Sugar in Wine
The Role of Sugar in Wine
The sugar in wine plays a major role in its sensory characteristics. It can be as obvious as the difference between a sweet and dry wine; or as subtle as the difference between sugar interactions with different tannins. The relationship between sugars and balance looks like this:Sweet Taste (sugars + alcohols) <= => Acid Taste (acids) + Bitter Taste (phenols)
Sugar chemistry helps to explain its role in wine. One of these is fermentation, where yeasts metabolize sugars for energy, yielding alcohol as a major byproduct. In dry wine, yeasts consume almost all of the sugar from the grapes. In sweet wine, the yeasts are killed before all the sugar is used, leaving residual sugars.
Development of Grape Sugar
The sugar used by yeasts in fermentation is developed by the vine and stored in the grape. The development of grape sugar is different for each varietal, and is influenced by environmental and viticultural practices. V. vinifera sugar content can reach 20% or more at maturity. While other species like V. labrusca and V. rotundifolia almost never reach 20%.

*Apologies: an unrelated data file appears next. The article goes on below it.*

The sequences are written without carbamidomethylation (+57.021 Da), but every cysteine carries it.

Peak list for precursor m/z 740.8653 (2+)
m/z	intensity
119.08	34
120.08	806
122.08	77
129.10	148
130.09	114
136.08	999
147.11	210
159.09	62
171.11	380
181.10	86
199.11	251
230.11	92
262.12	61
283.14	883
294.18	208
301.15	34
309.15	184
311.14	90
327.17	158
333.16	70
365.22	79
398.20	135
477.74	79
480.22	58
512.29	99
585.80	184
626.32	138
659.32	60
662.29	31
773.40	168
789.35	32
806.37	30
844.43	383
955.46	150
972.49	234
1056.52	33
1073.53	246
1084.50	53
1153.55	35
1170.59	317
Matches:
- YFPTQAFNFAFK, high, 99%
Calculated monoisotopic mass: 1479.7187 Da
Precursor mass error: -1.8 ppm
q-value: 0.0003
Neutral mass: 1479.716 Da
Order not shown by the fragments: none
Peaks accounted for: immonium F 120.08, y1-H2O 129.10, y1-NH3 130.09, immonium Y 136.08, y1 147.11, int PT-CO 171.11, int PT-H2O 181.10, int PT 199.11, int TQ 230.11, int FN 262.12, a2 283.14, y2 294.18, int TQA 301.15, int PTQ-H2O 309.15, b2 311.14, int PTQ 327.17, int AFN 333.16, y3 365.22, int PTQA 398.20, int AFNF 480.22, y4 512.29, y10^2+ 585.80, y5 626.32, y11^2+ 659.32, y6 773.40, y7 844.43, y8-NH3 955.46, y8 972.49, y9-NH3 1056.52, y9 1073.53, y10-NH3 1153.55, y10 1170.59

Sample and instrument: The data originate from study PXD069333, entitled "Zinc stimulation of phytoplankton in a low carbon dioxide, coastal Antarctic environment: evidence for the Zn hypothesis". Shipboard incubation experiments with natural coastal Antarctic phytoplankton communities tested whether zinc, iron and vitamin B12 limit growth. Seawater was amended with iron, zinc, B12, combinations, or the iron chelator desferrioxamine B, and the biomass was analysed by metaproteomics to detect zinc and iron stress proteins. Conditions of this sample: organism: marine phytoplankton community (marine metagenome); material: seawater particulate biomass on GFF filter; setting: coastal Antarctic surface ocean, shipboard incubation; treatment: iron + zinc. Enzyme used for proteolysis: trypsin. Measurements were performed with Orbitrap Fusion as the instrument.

Taste Perception of Sugar
The primary sugars in grapes are glucose and fructose. There are other sugars present, but they occur in insignificant quantities. The different sugars and their relative concentration play an important role in the taste perception of sugar. In addition, glucose concentration in grapes is an indication of ripeness to vineyard managers.
Grape maturity at harvest is critical for fermentation and perceptible sweetness. The Brix scale was developed for this very reason. Vineyard managers use the Brix scale to monitor sugar development and concentration. Brix readings give objective numbers that are used to determine the appropriate time for harvest.
Sugars may very well be the most important class of chemicals in the winemaking process. Enologists must control sugar production in the vineyard to make a balanced wine in the winery.Related Articles
- Acidity in Wine
- Alcohol in Wine
- Chemical Components of Wine
- Chemical Nature of Varietal Aromas
- Phenols in Wine
- Wine Acids